• One year of nursing or home care coverage, including intermediate and custodial care
  • Coverage for Alzheimer’s disease
  • A free look period, giving you the right to return a policy within 30 days of purchasing it
  • An option for home benefits without first having to stay in a hospital or nursing home.

 

If long-term care insurance isn’t the best option for you, is there another choice besides paying for everything out of your savings? These ideas may be worth considering:

  • Short-term care insurance – Similar to long-term care insurance, but the benefits usually run for only one year. Seniors who don’t qualify for long-term care insurance may be able to buy this kind.
  • Life-LTC Hybrids – Another option is a policy that combines life insurance with long-term care insurance. These may be more affordable and less prone to premium price spikes.
  • LTC annuities – These accounts often require a big upfront investment, but provide regular payouts to cover the cost of a wide range of senior care needs.
  • Health Savings Accounts – An option that lets people put aside money tax-free to cover medical costs, including long-term care and even premiums for LTC insurance.

Medicare does not cover in-home personal care, and its use for assisted living or nursing home services is limited. For example, Medicare will pay for care being offered in a community but not the cost of personal care services. It’s important for seniors and their family members to review their benefits and meet with counselors or social workers who can help them navigate the red tape and ensure they’re receiving the full value of the benefits they’ve received.

Personal funds are the next most-common tool used to pay for memory care. These are generally a combination of savings accounts, retirement accounts, and Social Security payment. Some individuals also pay for memory care through the sale of a family home, or a reverse mortgage that allows them to access their home’s equity.

There are also programs managed or funded by different states that are designed for individuals who meet certain criteria. These range from generalized assistance programs to other funding options designed specifically for those with memory issues like dementia.

 

Non-Financial Support

The old saying goes that “it takes a village to raise a child” and the same can be said for caring for someone with dementia. While financial support is important, emotional and mental support – for family members and caregivers as well as the person with dementia – is just as important. Many community organizations provide low-cost or free assistance or services to alleviate stress or provide much-needed support. This can range from transportation services, respite care, home-delivered meals, social services and others. To look for resources near you, connect with your local Area Agency on Aging or your community’s branch of the Alzheimer’s Association.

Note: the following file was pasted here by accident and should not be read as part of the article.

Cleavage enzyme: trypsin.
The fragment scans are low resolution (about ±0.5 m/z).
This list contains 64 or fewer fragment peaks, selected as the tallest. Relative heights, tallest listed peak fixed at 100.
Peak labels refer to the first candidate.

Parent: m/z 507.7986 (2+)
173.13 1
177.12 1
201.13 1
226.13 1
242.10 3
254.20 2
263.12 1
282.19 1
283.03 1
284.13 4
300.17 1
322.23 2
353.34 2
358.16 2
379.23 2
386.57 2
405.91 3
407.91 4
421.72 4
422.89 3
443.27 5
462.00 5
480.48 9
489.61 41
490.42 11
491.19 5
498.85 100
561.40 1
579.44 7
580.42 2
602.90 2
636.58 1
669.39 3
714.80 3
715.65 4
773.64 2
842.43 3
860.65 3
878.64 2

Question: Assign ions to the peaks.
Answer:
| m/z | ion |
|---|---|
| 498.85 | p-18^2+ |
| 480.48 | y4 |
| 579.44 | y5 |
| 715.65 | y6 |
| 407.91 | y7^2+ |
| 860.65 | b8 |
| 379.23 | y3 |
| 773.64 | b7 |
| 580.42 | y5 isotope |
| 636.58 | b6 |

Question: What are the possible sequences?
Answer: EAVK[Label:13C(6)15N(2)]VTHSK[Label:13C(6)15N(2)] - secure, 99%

Another great resource for families, caregivers and seniors? Memory care communities like Avalon Memory Care. While of course we care for those who call us home, we are also dedicated to helping family caregivers and others who are affected by dementia – whether or not their loved one lives with us. We offer free-to-the-public events and informational sessions and are always available if you’d like to call and ask for assistance or advice.

 

Helpful Sites and Resources

Here are some of our top sites for finding assistance when it comes to paying for memory care and finding supportive services for you or a loved one.

  • The Alzheimer’s Association® has a 24/7 Helpline that provides assistance locating support, services and more
  • gov can help you find out which government benefits you may be eligible to receive.
  • Benefits Check-Up helps you find benefit programs that can help pay for medications, health care, food, utilities and more.
  • Department of Veterans Affairs has information on government benefits available to those who served in the military.
  • National Clearinghouse for Long-Term Care Information is a government site that helps you plan for long-term care needs and find services.
  • Eldercare Locator is a great site that can help you find your local Area Agency on Aging and other resources.
By |2020-05-26T16:48:00-05:00May 26th, 2020|Categories: Alzheimer's, Avalon Memory Care, Memory Care|0 Comments